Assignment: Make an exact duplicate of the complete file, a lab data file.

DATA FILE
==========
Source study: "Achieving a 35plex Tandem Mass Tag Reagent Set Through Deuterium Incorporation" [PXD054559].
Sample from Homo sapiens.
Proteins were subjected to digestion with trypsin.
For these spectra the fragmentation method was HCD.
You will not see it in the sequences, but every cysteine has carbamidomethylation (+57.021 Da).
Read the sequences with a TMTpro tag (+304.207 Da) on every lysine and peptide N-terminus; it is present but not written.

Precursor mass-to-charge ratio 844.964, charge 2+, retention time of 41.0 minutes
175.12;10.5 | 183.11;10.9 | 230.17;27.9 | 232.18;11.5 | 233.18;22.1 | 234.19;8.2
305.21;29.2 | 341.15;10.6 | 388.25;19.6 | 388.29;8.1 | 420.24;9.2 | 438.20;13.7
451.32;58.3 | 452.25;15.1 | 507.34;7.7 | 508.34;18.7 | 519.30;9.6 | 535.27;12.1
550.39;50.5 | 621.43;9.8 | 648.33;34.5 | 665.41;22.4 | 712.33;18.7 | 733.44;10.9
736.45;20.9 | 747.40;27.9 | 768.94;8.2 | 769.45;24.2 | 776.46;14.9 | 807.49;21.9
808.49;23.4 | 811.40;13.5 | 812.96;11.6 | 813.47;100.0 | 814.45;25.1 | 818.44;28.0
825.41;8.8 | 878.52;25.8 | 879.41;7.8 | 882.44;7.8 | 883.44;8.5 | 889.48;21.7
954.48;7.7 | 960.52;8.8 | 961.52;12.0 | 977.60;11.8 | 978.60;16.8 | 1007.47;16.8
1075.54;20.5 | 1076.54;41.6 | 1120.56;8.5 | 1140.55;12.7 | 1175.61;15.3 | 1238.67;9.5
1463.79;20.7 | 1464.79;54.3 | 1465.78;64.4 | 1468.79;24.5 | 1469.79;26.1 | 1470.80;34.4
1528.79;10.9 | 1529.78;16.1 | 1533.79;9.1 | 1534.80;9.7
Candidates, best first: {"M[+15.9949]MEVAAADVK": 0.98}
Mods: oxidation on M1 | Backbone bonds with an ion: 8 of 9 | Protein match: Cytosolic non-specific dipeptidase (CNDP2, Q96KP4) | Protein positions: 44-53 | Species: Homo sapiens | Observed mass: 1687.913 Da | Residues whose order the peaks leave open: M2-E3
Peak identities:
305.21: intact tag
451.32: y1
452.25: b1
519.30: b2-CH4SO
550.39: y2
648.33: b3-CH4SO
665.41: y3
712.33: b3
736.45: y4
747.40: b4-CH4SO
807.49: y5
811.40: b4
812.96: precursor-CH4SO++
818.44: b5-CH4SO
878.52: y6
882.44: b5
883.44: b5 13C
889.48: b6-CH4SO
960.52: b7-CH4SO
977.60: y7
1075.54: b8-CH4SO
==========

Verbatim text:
Source study: "Achieving a 35plex Tandem Mass Tag Reagent Set Through Deuterium Incorporation" [PXD054559].
Sample from Homo sapiens.
Proteins were subjected to digestion with trypsin.
For these spectra the fragmentation method was HCD.
You will not see it in the sequences, but every cysteine has carbamidomethylation (+57.021 Da).
Read the sequences with a TMTpro tag (+304.207 Da) on every lysine and peptide N-terminus; it is present but not written.

Precursor mass-to-charge ratio 844.964, charge 2+, retention time of 41.0 minutes
175.12;10.5 | 183.11;10.9 | 230.17;27.9 | 232.18;11.5 | 233.18;22.1 | 234.19;8.2
305.21;29.2 | 341.15;10.6 | 388.25;19.6 | 388.29;8.1 | 420.24;9.2 | 438.20;13.7
451.32;58.3 | 452.25;15.1 | 507.34;7.7 | 508.34;18.7 | 519.30;9.6 | 535.27;12.1
550.39;50.5 | 621.43;9.8 | 648.33;34.5 | 665.41;22.4 | 712.33;18.7 | 733.44;10.9
736.45;20.9 | 747.40;27.9 | 768.94;8.2 | 769.45;24.2 | 776.46;14.9 | 807.49;21.9
808.49;23.4 | 811.40;13.5 | 812.96;11.6 | 813.47;100.0 | 814.45;25.1 | 818.44;28.0
825.41;8.8 | 878.52;25.8 | 879.41;7.8 | 882.44;7.8 | 883.44;8.5 | 889.48;21.7
954.48;7.7 | 960.52;8.8 | 961.52;12.0 | 977.60;11.8 | 978.60;16.8 | 1007.47;16.8
1075.54;20.5 | 1076.54;41.6 | 1120.56;8.5 | 1140.55;12.7 | 1175.61;15.3 | 1238.67;9.5
1463.79;20.7 | 1464.79;54.3 | 1465.78;64.4 | 1468.79;24.5 | 1469.79;26.1 | 1470.80;34.4
1528.79;10.9 | 1529.78;16.1 | 1533.79;9.1 | 1534.80;9.7
Candidates, best first: {"M[+15.9949]MEVAAADVK": 0.98}
Mods: oxidation on M1 | Backbone bonds with an ion: 8 of 9 | Protein match: Cytosolic non-specific dipeptidase (CNDP2, Q96KP4) | Protein positions: 44-53 | Species: Homo sapiens | Observed mass: 1687.913 Da | Residues whose order the peaks leave open: M2-E3
Peak identities:
305.21: intact tag
451.32: y1
452.25: b1
519.30: b2-CH4SO
550.39: y2
648.33: b3-CH4SO
665.41: y3
712.33: b3
736.45: y4
747.40: b4-CH4SO
807.49: y5
811.40: b4
812.96: precursor-CH4SO++
818.44: b5-CH4SO
878.52: y6
882.44: b5
883.44: b5 13C
889.48: b6-CH4SO
960.52: b7-CH4SO
977.60: y7
1075.54: b8-CH4SO